Years later, after watching what feels like an endless parade of Marvel movies and experiencing general MCU fatigue at the overwhelming, unstoppable nature of the franchise, I still look fondly upon the one that started it all. When Iron Man arrived in May of 2008, it just felt different. The idea that a superhero could be that funny was new. The idea that the most interesting part of a superhero movie could be the dialog and the moments without fighting was new. And the idea that a superhero’s alter ego could actually be as or more interesting than the hero himself was new. Casting Robert Downey Jr. (who at that time was a gamble) in the titular role meant getting a performer who could not help but be himself. Similarly, the fact that Tony Stark can’t help but reveal his identity at the end of the movie signaled that this was going to usher in a new era of superheroes. It’s funny to think that Iron Man came out the same year as The Dark Knight, a movie I like better, and probably still my pick for best superhero film ever made. Yet in many ways, it was Iron Man’s levity that set the tone for the next decade, not Knight‘s self-seriousness (just look at the films DC has put out since if you need proof). The movie ushered in some trends I don’t like as well (terrible villains, the whole extended universe thing), but in the end, it was all worth it to get this revelatory gem of a superhero flick. —Chris Osterndorf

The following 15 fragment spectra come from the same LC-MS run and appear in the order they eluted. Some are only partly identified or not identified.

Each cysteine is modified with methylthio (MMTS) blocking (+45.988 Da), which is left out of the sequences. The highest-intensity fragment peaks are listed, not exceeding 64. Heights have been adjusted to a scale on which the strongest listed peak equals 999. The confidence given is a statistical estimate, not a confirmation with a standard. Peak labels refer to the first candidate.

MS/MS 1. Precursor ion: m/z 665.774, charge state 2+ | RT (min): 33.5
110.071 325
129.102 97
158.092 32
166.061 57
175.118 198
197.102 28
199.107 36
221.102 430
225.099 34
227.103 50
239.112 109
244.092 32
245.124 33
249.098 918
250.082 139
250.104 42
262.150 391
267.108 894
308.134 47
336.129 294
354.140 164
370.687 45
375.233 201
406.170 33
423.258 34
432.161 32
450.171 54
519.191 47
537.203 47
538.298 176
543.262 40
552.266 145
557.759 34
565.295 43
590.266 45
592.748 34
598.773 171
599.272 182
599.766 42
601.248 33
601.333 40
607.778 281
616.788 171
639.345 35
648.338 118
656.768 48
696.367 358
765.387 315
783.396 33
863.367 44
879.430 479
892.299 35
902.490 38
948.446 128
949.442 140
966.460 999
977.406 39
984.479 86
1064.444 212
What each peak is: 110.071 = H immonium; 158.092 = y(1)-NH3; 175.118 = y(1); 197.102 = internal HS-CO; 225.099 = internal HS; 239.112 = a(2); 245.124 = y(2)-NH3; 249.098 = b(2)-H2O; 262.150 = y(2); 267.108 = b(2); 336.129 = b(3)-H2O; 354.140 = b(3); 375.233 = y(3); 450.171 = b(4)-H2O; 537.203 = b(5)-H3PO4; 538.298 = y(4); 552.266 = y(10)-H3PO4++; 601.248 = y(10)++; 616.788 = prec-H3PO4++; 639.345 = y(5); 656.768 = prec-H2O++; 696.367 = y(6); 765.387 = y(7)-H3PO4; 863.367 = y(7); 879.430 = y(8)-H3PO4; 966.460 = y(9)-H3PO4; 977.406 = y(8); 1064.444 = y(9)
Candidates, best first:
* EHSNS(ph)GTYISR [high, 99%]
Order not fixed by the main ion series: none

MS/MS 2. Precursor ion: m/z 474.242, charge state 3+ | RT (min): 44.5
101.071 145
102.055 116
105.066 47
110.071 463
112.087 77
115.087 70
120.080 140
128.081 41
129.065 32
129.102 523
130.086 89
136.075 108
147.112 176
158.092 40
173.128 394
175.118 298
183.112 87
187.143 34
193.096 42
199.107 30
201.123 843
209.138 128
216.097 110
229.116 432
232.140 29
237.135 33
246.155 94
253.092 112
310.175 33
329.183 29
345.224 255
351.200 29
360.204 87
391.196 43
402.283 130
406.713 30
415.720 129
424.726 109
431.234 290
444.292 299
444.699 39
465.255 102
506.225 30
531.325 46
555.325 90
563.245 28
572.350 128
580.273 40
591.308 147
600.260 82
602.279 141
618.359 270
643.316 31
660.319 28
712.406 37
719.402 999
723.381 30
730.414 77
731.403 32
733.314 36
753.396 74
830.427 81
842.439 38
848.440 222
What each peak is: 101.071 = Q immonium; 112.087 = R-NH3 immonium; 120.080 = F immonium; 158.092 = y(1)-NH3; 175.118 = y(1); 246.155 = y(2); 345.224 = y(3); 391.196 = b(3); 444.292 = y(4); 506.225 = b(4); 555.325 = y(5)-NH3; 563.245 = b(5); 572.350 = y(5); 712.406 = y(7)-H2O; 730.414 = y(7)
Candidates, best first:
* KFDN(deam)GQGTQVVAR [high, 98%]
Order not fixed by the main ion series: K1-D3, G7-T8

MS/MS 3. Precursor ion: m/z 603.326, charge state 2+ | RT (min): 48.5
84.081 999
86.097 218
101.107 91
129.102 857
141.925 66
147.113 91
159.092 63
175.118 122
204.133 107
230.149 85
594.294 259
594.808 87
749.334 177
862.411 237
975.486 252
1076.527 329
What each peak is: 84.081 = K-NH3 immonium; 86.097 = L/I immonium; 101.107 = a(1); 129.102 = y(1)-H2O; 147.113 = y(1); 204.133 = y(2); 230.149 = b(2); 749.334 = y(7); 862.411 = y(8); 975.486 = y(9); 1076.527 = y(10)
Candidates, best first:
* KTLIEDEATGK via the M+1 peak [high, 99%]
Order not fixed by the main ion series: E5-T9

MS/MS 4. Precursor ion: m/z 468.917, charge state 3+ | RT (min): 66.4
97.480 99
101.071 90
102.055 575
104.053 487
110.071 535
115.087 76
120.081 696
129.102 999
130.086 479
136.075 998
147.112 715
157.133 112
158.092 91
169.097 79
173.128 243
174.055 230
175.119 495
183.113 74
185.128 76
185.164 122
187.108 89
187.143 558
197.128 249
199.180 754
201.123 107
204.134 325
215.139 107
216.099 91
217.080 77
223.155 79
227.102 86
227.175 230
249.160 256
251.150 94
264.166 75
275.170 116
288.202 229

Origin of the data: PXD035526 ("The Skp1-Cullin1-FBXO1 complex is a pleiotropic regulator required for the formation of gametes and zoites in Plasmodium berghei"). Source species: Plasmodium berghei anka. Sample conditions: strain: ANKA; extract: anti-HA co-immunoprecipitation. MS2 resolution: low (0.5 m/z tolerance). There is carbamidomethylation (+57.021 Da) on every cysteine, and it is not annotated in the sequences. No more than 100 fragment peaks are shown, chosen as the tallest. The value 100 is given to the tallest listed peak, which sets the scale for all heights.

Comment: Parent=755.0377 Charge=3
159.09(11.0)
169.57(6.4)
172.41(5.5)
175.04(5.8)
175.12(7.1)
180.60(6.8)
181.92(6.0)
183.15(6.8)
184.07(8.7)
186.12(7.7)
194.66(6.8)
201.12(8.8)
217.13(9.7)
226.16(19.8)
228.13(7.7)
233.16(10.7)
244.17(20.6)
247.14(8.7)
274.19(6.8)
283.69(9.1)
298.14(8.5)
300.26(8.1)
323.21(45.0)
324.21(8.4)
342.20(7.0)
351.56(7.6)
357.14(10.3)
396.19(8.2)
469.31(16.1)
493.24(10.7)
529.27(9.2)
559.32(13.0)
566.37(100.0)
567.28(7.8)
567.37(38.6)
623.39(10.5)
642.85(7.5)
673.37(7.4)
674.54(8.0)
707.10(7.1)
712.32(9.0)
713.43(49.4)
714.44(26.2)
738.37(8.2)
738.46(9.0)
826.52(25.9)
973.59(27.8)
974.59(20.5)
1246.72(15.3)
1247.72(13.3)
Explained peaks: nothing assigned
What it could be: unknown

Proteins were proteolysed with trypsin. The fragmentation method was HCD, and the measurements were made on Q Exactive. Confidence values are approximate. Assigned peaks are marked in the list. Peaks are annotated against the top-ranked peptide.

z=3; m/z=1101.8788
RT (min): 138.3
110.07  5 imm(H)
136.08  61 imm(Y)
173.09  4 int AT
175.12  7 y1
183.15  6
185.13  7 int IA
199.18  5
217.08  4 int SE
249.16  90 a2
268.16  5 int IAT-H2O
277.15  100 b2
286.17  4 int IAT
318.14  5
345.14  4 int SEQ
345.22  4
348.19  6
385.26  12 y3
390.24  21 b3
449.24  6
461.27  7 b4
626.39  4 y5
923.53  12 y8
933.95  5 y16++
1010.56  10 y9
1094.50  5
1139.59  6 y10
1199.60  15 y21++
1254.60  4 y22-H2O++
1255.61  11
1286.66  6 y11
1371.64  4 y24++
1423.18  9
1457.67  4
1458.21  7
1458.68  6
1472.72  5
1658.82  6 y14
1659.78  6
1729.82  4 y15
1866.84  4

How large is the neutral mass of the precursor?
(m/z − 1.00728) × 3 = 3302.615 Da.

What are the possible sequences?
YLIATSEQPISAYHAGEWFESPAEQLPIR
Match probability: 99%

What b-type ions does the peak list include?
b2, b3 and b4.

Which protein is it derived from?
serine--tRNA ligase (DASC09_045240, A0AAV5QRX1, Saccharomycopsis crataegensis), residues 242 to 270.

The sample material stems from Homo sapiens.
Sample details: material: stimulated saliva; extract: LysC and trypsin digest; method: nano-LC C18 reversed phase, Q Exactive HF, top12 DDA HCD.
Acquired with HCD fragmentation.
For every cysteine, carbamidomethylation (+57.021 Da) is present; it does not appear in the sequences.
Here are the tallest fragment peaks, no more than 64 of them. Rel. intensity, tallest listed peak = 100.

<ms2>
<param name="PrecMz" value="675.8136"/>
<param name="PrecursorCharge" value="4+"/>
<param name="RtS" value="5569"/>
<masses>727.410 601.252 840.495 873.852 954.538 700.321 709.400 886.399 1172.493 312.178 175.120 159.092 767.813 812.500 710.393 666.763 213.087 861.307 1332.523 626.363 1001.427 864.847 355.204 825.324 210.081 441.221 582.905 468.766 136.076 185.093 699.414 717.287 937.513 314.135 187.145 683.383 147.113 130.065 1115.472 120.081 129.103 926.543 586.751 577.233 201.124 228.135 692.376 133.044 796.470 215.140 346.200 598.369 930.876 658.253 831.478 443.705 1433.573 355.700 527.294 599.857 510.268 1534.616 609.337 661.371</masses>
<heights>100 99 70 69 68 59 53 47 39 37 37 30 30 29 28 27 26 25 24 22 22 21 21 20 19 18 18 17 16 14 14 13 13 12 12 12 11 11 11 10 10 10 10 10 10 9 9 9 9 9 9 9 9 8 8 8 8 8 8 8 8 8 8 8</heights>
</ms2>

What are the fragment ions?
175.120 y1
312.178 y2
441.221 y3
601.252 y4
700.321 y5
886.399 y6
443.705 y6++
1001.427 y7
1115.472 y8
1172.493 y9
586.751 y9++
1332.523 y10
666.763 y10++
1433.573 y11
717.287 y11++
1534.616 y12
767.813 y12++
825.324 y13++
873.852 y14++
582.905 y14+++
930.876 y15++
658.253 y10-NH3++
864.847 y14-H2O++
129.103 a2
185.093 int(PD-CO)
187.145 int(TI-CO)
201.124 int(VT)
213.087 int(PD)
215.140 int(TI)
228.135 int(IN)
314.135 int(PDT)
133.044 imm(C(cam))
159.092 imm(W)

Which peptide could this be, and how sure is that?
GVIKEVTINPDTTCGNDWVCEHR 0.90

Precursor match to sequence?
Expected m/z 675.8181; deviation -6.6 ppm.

2) Captain America: Winter Soldier
I really enjoy all the Captain America films, but the second installment is probably the strongest in terms of character development, story, and pacing. —TK
While no Marvel movie has reached the Dark Knight series by Nolan in terms of filmmaking, Winter Soldier comes close by being less of a punch-em-all flick and instead delves into the motivations of Cap while also being a seriously fun spy movie with some interesting potential real-world ramifications. (Also side note, Ramon I totally disagree with you on Iron Man 3. Good god.) —Andrew Wyrich
1) Black Panther
Yeah, I had to pick it too. I think the first time I saw this movie, I was weighed down a little bit by the expectations, the need everyone felt for it to be a kind of political statement. And although it is that too, the second time I saw it I was also able to enjoy it just as a really fun superhero movie. There’s a lot of CGI going on here, as per usual with these movies, but director Ryan Coogler gets a chance to flash his technique in a few stunning action sequences. The world of Wakanda is also so captivating and opens up a bunch of wholly welcome possibilities for the MCU. Also, while a lot of it isn’t featured in the movie, Kendrick Lamar’s soundtrack for the film is pretty much perfect. Oh, and although Marvel villains have been getting better lately, Michael B. Jordan’s Killmonger is by far the best they’ve ever had (sorry, Loki.) —CO
Black Panther is flawless; Wakanda forever. —MR
Join us for the countdown and heated debate.
- Here’s all the box-office records broken by Black Panther
- ‘Infinity War’ post-credits scene teases great things for ‘Avengers 4’
- What’s the deal with Hawkeye?
- How I learned to love Thanos